The performance is as good as, or a little better than, the best logistic regression model from Exercise 9.5. We shouldn’t make too much of any differences though, as the models were evaluated in different ways - we used repeated 10-fold cross-validation for the logistics models and a simple 10-fold cross-validation here (because repeated cross-validation would be too slow in this case).

#### Exercise 9.11

We load and format the data as in the beginning of Section 9.1.6. We can then fit the model using `train`

. We set `summaryFunction = twoClassSummary`

and `metric = "ROC"`

to use \(AUC\) to find the optimal \(k\). We make sure to add a `preProcess`

argument to `train`

, to standardise the data:

```
library(caret)
tc <- trainControl(method = "repeatedcv",
number = 10, repeats = 100,
summaryFunction = twoClassSummary,
savePredictions = TRUE,
classProbs = TRUE)
m <- train(type ~ pH + alcohol + fixed.acidity + residual.sugar,
data = wine,
trControl = tc,
method = "rpart",
metric = "ROC",
tuneGrid = expand.grid(cp = 0))
m
```

- Next, we plot the resulting decision tree:

The tree is pretty large. The parameter `cp`

, called a complexity parameter, can be used to *prune* the tree, i.e. to make it smaller. Let’s try setting a larger value for `cp`

:

```
m <- train(type ~ pH + alcohol + fixed.acidity + residual.sugar,
data = wine,
trControl = tc,
method = "rpart",
metric = "ROC",
tuneGrid = expand.grid(cp = 0.1))
prp(m$finalModel)
```

That was way too much pruning - now the tree is too small! Try a value somewhere in-between:

```
m <- train(type ~ pH + alcohol + fixed.acidity + residual.sugar,
data = wine,
trControl = tc,
method = "rpart",
metric = "ROC",
tuneGrid = expand.grid(cp = 0.01))
prp(m$finalModel)
```

That seems like a good compromise. The tree is small enough for us to understand and discuss, but hopefully large enough that it still has a high \(AUC\).

- For presentation and interpretability purposes we can experiment with manually setting different values of
`cp`

. We can also let`train`

find an optimal value of`cp`

for us, maximising for instance the \(AUC\). We’ll use`tuneGrid = expand.grid(cp = seq(0, 0.01, 0.001))`

to find a good choice of`cp`

somewhere between 0 and 0.01:

```
m <- train(type ~ pH + alcohol + fixed.acidity + residual.sugar,
data = wine,
trControl = tc,
method = "rpart",
metric = "ROC",
tuneGrid = expand.grid(cp = seq(0, 0.01, 0.001)))
m
prp(m$finalModel)
```

In some cases, increasing `cp`

can increase the \(AUC\), but not here - a `cp`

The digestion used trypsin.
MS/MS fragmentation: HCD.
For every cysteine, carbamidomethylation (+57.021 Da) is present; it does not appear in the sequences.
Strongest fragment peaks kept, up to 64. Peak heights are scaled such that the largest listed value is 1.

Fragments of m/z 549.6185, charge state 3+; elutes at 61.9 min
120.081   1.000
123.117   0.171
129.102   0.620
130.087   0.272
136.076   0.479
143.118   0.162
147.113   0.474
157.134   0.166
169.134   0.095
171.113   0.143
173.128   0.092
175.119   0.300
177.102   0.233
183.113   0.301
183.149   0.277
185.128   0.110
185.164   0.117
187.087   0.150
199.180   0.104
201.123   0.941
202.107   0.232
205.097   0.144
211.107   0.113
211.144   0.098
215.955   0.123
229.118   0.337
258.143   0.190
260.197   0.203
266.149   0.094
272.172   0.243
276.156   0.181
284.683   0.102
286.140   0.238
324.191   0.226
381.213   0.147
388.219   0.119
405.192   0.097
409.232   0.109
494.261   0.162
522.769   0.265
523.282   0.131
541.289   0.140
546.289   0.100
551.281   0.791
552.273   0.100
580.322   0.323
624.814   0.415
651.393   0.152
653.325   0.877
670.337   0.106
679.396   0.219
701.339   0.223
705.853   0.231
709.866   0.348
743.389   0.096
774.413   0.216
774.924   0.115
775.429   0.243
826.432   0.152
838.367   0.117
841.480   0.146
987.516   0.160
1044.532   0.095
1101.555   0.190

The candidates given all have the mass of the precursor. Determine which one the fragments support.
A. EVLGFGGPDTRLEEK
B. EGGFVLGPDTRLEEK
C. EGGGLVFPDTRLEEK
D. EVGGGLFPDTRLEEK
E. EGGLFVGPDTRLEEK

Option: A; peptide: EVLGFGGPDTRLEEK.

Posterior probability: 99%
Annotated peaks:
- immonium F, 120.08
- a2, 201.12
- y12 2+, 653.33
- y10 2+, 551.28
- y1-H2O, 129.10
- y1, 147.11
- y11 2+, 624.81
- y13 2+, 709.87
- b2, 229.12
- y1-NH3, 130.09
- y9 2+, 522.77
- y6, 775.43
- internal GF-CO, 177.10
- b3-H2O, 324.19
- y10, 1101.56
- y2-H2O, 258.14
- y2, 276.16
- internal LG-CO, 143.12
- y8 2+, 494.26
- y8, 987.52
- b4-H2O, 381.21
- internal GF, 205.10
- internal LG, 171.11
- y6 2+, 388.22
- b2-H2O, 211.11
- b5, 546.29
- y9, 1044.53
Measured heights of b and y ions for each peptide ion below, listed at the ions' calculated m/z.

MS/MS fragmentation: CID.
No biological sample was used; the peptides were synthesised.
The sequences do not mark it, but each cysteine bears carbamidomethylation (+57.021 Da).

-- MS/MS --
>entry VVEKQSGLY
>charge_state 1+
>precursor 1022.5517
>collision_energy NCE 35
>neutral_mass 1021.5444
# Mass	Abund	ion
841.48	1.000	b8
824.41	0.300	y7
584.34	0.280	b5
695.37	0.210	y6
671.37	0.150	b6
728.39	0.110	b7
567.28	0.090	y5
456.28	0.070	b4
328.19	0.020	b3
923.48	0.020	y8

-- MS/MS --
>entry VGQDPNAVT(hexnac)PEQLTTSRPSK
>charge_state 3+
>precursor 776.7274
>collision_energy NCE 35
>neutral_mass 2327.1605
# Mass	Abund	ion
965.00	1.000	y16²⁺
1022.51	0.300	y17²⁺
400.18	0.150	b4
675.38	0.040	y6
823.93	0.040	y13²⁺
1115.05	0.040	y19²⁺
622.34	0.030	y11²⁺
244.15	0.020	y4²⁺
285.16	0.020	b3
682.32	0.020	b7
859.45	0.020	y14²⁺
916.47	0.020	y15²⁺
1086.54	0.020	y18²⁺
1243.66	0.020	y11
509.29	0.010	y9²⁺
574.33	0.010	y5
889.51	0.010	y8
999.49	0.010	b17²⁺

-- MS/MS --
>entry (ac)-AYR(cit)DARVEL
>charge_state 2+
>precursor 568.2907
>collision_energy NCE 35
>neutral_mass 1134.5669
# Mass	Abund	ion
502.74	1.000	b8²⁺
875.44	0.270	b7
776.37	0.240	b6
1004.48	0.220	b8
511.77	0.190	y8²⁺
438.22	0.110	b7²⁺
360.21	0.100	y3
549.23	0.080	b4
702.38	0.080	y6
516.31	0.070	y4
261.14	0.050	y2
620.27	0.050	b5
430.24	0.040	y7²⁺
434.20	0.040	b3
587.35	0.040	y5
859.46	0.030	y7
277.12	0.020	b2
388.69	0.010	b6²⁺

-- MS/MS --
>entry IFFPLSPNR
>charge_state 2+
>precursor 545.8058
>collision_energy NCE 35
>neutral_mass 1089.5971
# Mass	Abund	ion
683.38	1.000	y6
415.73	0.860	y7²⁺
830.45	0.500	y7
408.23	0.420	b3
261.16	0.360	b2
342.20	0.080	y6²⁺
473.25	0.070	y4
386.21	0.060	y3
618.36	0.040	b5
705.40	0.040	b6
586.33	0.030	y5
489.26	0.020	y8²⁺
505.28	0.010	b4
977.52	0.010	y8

of 0 turns out to be optimal in this instance.

#### Exercise 9.12

We load and format the data as in the beginning of Section 9.1.6. We can then fit the models using `train`

(fitting `m2`

takes a while):

```
library(caret)
tc <- trainControl(method = "cv",
number = 10,
summaryFunction = twoClassSummary,
savePredictions = TRUE,
classProbs = TRUE)
m1 <- train(type ~ .,
data = wine,
trControl = tc,
method = "rpart",
metric = "ROC",
tuneGrid = expand.grid(cp = c(0, 0.1, 0.01)))
m2 <- train(type ~ .,
data = wine,
trControl = tc,
method = "rf",
metric = "ROC",
tuneGrid = expand.grid(mtry = 2:6))
```

Next, we compare the results of the best models:

And finally, a visual comparison:

```
library(MLeval)
plots <- evalm(list(m1, m2),
gnames = c("Decision tree", "Random forest"))
# ROC:
plots$roc
# Calibration curves:
plots$cc
```

The calibration curves may look worrisome, but the main reason that they deviate from the straight line is that almost all observations have predicted probabilities close to either 0 or 1. To see this, we can have a quick look at the histogram of the predicted probabilities that the wines are white:

We used 10-fold cross-validation here, as using repeated cross-validation would take too long (at least in this case, where we only study this data as an example). As we’ve seen before, that means that the performance metrics can vary a lot between runs, so we shouldn’t read too much into the difference we found here.

#### Exercise 9.13

We load and format the data as in the beginning of Section 9.1.6. We can then fit the model using `train`

. Try a large number of parameter values to see if you can get a high \(AUC\). You can try using a simple 10-fold cross-validation to find reasonable candidate values for the parameters, and then rerun the tuning with a replicated 10-fold cross-validation with parameter values close to those that were optimal in your first search.

```
library(caret)
tc <- trainControl(method = "cv",
number = 10,
summaryFunction = twoClassSummary,
savePredictions = TRUE,
classProbs = TRUE)
m <- train(type ~ pH + alcohol + fixed.acidity + residual.sugar,
data = wine,
trControl = tc,
method = "gbm",
metric = "ROC",
tuneGrid = expand.grid(
interaction.depth = 1:5,
n.trees = seq(20, 200, 20),
shrinkage = seq(0.01, 0.1, 0.01),
n.minobsinnode = c(10, 20, 30)),
verbose = FALSE)
ggplot(m)
```

#### Exercise 9.14

We start by plotting the time series:

```
library(forecast)
library(fma)
autoplot(writing) +
ylab("Sales (francs)") +
ggtitle("Sales of printing and writing paper")
```

Next, we fit an ARIMA model after removing the seasonal component:

The residuals look pretty good for this model:

Finally, we make a forecast for the next 36 months, adding the seasonal component back and using bootstrap prediction intervals: